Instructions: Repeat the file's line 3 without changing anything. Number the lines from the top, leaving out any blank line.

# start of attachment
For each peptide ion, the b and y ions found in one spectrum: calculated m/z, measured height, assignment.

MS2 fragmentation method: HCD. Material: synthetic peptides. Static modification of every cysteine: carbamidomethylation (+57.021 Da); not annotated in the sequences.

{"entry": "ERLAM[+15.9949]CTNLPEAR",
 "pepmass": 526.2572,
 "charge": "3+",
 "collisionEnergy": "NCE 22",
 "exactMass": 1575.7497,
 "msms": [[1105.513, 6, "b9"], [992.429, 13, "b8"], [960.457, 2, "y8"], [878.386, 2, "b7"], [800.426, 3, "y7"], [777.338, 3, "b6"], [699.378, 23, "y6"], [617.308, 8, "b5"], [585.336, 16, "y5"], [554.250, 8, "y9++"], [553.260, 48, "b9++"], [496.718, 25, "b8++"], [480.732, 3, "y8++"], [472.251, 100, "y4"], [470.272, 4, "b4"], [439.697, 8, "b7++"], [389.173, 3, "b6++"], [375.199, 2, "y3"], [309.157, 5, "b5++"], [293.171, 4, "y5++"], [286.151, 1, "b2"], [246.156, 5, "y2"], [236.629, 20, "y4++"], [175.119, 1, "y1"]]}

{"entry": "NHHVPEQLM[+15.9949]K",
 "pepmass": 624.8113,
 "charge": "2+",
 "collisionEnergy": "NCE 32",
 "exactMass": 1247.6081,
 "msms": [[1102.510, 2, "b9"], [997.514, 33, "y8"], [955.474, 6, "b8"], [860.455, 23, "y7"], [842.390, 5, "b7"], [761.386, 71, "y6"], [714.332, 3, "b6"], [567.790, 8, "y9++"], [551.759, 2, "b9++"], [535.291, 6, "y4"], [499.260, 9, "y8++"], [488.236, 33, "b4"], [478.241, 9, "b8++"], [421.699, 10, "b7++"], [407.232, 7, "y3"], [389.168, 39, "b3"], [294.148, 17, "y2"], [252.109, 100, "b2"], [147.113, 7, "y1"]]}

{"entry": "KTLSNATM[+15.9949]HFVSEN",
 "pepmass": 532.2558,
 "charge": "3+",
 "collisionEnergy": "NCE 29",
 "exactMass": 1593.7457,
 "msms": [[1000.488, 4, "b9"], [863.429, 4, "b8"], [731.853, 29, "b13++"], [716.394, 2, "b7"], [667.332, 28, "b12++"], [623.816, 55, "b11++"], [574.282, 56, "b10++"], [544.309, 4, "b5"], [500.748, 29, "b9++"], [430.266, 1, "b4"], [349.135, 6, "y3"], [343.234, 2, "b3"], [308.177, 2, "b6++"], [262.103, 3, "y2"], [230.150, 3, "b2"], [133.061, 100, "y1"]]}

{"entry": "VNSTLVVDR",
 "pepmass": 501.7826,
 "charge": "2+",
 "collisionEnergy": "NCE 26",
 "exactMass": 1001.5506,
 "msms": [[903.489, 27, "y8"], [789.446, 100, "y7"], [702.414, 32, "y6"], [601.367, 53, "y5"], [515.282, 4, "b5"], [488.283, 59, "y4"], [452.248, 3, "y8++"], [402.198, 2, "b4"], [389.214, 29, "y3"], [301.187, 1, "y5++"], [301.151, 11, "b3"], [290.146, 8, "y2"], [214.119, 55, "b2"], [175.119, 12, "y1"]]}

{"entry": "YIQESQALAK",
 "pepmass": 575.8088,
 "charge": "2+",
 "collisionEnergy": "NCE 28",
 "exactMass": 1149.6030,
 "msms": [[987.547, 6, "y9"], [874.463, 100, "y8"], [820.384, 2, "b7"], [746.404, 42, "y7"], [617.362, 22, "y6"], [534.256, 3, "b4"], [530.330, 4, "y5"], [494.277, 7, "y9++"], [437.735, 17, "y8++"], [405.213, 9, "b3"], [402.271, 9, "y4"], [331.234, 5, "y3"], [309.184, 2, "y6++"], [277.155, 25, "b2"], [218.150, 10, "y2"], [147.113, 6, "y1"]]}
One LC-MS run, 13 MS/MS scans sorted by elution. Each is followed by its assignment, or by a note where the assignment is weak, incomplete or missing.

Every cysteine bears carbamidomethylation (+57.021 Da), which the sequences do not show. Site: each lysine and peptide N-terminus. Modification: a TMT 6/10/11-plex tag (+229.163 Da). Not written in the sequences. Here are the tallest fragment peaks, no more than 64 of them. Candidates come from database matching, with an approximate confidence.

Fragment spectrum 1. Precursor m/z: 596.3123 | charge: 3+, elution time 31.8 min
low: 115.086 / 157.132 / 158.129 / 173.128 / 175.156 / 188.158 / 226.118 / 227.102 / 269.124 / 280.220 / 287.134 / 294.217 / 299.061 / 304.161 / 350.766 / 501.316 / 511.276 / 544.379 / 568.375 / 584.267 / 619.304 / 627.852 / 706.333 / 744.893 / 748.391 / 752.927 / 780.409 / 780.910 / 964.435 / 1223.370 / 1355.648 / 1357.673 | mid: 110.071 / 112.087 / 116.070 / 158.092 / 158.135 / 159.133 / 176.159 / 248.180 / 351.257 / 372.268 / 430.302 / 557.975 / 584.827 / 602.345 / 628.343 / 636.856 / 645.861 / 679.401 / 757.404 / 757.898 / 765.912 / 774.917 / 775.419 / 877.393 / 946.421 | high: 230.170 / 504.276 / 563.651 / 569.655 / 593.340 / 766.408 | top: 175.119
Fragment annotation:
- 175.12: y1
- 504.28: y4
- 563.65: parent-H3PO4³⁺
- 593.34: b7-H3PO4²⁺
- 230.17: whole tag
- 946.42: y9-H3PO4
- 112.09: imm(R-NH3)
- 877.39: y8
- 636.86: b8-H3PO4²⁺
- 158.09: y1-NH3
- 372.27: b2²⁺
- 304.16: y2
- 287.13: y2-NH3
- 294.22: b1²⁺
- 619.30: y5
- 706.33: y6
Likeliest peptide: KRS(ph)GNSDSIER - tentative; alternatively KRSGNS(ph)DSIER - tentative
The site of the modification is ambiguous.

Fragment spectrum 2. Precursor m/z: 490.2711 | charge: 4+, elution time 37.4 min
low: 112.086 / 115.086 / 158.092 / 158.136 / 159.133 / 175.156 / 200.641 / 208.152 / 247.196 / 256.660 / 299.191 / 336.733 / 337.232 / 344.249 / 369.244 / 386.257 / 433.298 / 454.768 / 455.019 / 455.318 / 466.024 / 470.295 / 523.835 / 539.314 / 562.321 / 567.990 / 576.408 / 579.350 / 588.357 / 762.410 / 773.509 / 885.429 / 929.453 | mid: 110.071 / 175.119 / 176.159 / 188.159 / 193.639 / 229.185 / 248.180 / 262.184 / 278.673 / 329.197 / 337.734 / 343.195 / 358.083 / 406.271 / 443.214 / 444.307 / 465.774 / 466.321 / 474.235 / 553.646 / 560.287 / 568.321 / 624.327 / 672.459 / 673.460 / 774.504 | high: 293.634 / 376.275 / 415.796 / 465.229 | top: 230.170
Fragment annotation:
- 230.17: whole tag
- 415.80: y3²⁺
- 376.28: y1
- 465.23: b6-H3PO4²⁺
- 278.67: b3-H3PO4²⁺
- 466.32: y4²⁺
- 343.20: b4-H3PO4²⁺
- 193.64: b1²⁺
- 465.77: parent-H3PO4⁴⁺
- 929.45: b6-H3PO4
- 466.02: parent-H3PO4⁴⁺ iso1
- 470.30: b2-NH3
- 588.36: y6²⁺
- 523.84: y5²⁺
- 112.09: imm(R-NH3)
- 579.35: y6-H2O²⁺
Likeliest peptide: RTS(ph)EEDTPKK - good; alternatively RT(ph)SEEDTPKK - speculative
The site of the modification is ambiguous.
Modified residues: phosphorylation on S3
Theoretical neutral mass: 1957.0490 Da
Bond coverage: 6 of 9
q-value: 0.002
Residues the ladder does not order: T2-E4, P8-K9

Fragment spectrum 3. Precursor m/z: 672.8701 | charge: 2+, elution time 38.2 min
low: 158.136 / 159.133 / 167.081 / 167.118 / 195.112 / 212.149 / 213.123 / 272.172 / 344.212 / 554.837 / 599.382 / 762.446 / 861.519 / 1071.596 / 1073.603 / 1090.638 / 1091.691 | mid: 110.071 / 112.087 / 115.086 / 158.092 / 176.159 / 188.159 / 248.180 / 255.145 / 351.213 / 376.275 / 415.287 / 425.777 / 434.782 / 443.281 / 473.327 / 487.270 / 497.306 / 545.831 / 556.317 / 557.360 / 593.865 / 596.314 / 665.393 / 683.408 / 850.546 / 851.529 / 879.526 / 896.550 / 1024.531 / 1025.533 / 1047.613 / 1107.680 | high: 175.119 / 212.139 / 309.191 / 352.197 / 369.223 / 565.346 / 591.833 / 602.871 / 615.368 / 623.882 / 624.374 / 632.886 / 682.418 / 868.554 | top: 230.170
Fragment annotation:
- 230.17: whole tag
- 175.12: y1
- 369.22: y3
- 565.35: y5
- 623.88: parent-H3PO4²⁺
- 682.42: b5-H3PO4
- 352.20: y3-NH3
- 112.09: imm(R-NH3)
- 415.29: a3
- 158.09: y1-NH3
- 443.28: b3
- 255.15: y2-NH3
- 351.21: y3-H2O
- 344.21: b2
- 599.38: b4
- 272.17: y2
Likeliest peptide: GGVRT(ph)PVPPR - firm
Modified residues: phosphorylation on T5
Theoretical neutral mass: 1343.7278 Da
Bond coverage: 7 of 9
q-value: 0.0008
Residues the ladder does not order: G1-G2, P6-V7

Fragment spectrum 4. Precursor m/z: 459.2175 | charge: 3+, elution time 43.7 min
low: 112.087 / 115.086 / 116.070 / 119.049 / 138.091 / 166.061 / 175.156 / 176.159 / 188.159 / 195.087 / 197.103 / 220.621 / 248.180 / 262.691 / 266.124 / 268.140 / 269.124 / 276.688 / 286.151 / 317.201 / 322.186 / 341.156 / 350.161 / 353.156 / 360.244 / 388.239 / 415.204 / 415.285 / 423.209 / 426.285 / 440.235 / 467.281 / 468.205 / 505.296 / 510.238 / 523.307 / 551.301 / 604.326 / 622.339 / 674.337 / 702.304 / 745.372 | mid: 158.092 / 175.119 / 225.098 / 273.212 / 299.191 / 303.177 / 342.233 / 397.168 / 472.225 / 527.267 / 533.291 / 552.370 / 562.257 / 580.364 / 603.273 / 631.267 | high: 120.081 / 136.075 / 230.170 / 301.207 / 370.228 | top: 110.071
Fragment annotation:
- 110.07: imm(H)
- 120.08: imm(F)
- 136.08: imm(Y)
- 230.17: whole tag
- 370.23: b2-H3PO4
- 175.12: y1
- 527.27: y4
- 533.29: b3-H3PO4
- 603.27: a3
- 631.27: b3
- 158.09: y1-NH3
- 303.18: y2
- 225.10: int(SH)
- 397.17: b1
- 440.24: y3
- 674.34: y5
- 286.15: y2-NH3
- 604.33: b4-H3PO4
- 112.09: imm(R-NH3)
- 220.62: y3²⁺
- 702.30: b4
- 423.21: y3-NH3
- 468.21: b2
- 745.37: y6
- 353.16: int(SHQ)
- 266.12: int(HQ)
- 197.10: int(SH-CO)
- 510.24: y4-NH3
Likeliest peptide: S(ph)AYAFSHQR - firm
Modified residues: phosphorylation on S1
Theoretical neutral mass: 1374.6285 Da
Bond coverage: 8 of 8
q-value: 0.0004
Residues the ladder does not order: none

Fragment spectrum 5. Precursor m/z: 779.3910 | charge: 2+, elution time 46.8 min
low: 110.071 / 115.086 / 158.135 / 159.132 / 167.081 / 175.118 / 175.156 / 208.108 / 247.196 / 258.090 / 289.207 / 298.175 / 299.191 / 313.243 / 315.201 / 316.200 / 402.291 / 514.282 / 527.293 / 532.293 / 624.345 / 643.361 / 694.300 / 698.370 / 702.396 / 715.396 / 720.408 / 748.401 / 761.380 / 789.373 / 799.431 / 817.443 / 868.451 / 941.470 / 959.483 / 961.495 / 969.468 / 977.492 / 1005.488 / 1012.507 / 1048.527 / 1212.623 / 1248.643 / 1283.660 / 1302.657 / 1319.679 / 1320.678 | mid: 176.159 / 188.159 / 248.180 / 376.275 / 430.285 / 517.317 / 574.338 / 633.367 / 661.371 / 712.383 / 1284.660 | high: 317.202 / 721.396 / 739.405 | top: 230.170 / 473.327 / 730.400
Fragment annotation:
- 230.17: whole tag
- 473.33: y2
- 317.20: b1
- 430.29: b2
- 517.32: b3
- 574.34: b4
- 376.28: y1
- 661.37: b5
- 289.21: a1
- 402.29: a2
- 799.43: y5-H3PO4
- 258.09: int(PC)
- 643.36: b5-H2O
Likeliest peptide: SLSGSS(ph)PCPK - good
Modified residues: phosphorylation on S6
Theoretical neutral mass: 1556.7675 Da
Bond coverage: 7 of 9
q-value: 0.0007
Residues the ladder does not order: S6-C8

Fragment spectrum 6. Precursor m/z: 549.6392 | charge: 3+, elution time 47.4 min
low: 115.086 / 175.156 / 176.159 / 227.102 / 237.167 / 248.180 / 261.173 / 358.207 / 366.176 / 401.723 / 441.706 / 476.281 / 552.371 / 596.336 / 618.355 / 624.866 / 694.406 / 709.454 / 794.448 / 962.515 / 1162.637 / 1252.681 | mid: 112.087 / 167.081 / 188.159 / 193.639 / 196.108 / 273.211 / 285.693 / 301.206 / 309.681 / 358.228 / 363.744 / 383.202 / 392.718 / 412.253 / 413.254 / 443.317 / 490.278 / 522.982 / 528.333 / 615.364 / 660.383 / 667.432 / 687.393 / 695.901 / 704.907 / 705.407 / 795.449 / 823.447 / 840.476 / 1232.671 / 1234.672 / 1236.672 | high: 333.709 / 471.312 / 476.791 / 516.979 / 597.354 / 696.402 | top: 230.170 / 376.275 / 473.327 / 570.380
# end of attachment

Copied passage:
{"entry": "ERLAM[+15.9949]CTNLPEAR",